he phone rang on her desk. Her cell phone buzzed to life every couple of minutes. Even at eight in the morning, when business hours opened, Kathy Brorman of Ag Specialist Insurance Agency was bombarded with questions.
The Agriculture Improvement Act of 2018, more commonly known as the 2018 Farm Bill, had just been signed into law. Most of the country was focused on the Supplemental Nutritional Assistance Program’s future; the dispute ended up being tabled. However, most farmers just wanted to know what was going to happen next year. It was business as usual for Kathy as she looked through the binders and spreadsheets that held most of her answers. The farmers she met daily all had similar questions.
“Can I grow hemp?” Kathy said was the new question of the month.
Under the new farm bill, hemp, the fibrous tissues of the cannabis plant, is insurable. The short answer to this now common question was ‘yes.’ However, only if the farmer wanted to get a permit from the state and be subject to regular inspections. The enforcement of which, as of March 2019, has yet to be determined by the Texas Legislature.
The 2018 Farm Bill passed on Dec. 12, 2018, and the bill itself has over 1,000 pages and something that affects every farmer in the United States. A document this large requires supplemental resources to help sort through the information and make it more understandable for farmers and others in the agriculture industry.
“It’s very overwhelming until someone can break it down for you,” Kathy said of the language and volume of paperwork and regulations farmers have to work within.
Farmers want to farm, and Kathy’s research and information let her help farmers do that.
She gets much of her information from the carriers she works with as well as commodity groups, including National Sorghum Producers. Kathy serves on the U.S. Grains Council and previously served on the United Sorghum Checkoff Program’s board of directors. Her service took her to Central and South America to help promote American grain.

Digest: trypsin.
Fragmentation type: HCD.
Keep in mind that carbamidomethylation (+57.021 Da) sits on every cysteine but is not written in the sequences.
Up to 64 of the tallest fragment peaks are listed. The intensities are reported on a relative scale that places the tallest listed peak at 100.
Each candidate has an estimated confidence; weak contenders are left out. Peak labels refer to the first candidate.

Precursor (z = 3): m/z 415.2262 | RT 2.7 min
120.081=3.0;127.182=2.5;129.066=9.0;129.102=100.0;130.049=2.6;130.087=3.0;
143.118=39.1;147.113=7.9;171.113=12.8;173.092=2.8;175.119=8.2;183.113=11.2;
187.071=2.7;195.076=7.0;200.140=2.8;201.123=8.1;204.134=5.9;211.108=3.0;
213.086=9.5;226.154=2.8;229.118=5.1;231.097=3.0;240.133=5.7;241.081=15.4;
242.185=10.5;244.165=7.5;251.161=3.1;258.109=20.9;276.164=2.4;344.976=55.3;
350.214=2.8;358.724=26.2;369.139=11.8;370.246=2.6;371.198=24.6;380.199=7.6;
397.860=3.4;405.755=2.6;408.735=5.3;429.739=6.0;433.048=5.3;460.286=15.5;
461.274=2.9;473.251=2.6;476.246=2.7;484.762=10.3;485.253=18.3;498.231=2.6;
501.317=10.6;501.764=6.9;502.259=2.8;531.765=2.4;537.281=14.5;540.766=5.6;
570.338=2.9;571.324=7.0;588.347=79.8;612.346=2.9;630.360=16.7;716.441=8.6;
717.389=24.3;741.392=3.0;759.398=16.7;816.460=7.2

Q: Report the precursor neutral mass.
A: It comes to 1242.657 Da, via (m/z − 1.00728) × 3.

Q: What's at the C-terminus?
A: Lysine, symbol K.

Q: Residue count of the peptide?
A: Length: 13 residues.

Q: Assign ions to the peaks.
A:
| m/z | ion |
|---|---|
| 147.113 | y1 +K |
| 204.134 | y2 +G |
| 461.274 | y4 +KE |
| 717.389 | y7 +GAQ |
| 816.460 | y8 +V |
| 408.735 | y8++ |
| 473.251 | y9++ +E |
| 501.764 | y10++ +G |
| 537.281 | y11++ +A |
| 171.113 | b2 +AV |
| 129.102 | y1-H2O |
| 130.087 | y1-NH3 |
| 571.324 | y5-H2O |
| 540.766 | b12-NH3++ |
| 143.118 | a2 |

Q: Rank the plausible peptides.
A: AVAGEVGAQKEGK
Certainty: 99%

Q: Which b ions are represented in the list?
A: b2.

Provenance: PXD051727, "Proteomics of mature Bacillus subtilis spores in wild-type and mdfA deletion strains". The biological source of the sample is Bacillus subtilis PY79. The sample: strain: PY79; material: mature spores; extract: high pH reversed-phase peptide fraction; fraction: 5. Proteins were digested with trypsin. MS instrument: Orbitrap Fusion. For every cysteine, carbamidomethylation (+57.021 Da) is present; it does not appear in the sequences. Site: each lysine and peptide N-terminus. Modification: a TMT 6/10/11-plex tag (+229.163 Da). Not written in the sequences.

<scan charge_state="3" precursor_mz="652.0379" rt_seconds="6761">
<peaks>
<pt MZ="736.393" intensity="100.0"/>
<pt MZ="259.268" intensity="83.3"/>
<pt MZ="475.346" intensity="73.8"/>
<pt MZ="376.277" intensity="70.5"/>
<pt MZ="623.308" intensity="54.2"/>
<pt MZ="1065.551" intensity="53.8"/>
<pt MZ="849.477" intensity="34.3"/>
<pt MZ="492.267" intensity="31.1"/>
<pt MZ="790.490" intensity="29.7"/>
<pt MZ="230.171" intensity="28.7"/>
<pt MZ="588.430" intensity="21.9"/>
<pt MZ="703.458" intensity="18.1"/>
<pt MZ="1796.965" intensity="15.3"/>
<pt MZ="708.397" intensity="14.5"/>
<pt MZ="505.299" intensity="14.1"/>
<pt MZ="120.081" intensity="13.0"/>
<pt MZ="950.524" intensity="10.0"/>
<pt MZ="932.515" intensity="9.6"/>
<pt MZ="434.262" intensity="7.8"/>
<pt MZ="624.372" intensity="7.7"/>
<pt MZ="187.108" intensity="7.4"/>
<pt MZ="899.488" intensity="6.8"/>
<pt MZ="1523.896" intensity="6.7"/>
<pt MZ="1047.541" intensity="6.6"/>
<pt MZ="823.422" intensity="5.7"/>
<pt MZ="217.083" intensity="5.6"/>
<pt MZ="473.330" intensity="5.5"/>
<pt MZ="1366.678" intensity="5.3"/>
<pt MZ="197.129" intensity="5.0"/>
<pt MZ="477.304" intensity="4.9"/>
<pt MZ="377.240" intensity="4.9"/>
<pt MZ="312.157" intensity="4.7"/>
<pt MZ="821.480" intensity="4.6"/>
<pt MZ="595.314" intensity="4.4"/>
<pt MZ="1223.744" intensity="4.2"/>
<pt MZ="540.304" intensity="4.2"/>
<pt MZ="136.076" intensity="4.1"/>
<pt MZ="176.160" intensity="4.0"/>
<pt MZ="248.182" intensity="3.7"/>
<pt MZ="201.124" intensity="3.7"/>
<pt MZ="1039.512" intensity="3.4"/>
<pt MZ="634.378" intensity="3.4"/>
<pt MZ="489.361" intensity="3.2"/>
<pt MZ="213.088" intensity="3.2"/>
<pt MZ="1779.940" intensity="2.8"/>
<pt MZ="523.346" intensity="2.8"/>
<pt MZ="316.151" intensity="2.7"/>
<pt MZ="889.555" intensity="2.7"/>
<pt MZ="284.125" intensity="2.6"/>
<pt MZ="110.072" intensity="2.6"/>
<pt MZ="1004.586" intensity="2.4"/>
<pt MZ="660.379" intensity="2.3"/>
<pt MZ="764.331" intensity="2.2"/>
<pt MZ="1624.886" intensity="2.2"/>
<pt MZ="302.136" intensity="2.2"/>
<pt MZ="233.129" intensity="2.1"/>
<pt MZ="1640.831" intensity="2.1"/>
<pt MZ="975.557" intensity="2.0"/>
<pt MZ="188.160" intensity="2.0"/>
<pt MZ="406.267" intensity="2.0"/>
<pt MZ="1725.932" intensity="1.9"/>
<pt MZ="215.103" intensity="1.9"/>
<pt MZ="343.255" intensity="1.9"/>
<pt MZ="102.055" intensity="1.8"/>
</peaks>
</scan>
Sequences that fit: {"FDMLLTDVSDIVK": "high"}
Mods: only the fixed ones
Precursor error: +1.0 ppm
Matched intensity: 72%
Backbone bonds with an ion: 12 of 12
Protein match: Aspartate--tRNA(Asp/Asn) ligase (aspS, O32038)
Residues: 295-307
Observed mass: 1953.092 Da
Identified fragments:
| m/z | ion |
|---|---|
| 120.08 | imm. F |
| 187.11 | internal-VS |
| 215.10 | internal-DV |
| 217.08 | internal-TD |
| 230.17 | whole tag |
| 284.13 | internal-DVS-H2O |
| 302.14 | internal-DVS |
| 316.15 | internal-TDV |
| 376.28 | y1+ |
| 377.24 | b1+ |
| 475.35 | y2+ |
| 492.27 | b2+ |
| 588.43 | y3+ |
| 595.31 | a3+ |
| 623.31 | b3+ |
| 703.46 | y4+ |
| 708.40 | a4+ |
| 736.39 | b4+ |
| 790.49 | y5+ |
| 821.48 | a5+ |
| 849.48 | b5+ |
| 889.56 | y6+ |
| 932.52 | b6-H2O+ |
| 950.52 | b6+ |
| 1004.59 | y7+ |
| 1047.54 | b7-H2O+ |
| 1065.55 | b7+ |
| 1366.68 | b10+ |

“It has to be federal,” Kathy said about the bill.
To her, the size and scope of American agriculture are too large for each state to have its own farm policy. For example, the amount of sorghum grown in Kansas would affect the price in Texas and vice versa.
The 2018 Farm Bill was passed in 2018, just before its predecessor was set to expire. The 2014 bill was years late, and commodity prices had to be set retroactively from 2012. This farm bill has yet to set the base for commodity prices. That being said, Kathy and others like this farm bill. Farmers have more control over their coverage options from the last bill.
“It’s very overwhelming until someone can break it down for you.”
“Used to, you were stuck with your decision of coverage for the entire term of the last Farm Bill,” said Kaeli Hales, Ag Specialist’s other owner and agent that studies the Farm Bill.
“Being stuck” is referring to the former Farm Bill from 2014 which didn’t allow farmers to make their choice every year whether to have Price Loss or Area Risk coverages for their farms. They had to make their choice and could not change it year-to-year, and that coverage continued even if a farm changed hands. The new Farm Bill allows farmers to choose for 2018 through 2020 (the first two years) and every year after until 2023 when a few Farm Bill will be created.
Even though the 2018 Farm Bill passed, the government shut down two weeks later, and it wouldn’t open back up for another month. This meant that the Farm Service Agency offices were all closed. Kathy and the Ag Specialist team worked through the shutdown helping their farm customers with their FSA paperwork as though the government was about to open back up soon. The FSA had to hire temporary office staffers to help farmers file their annual reports in time.
The government opened back up soon, and more questions would come over the phone. Many were about when reference prices for 2018 are going to be announced. Those would not be released until the end of the current crop year. For example, if the sorghum crop year starts Sept. 1, 2018, then the 2018 reference prices will be released after considering the yields harvested between then and Aug. 31, 2019, for each respective county.
“Everything runs a year behind in that way,” Kathy said.
“We’re farmers,” Kathy said. “And I needed to learn this stuff so we’d know what to do on our farm.”
Before she started this service for her farm customers, Kathy would read the fact sheets and reports to learn the best course of action is for her family’s farm.
“I decided to incorporate this into an additional service,” Kathy said.
She and Kaeli at Ag Specialist now help not only insure farmers’ livelihoods but also help build the packets of paperwork and get them ready for the FSA. Now, local farmers can get back to what they do best: farming and feeding America.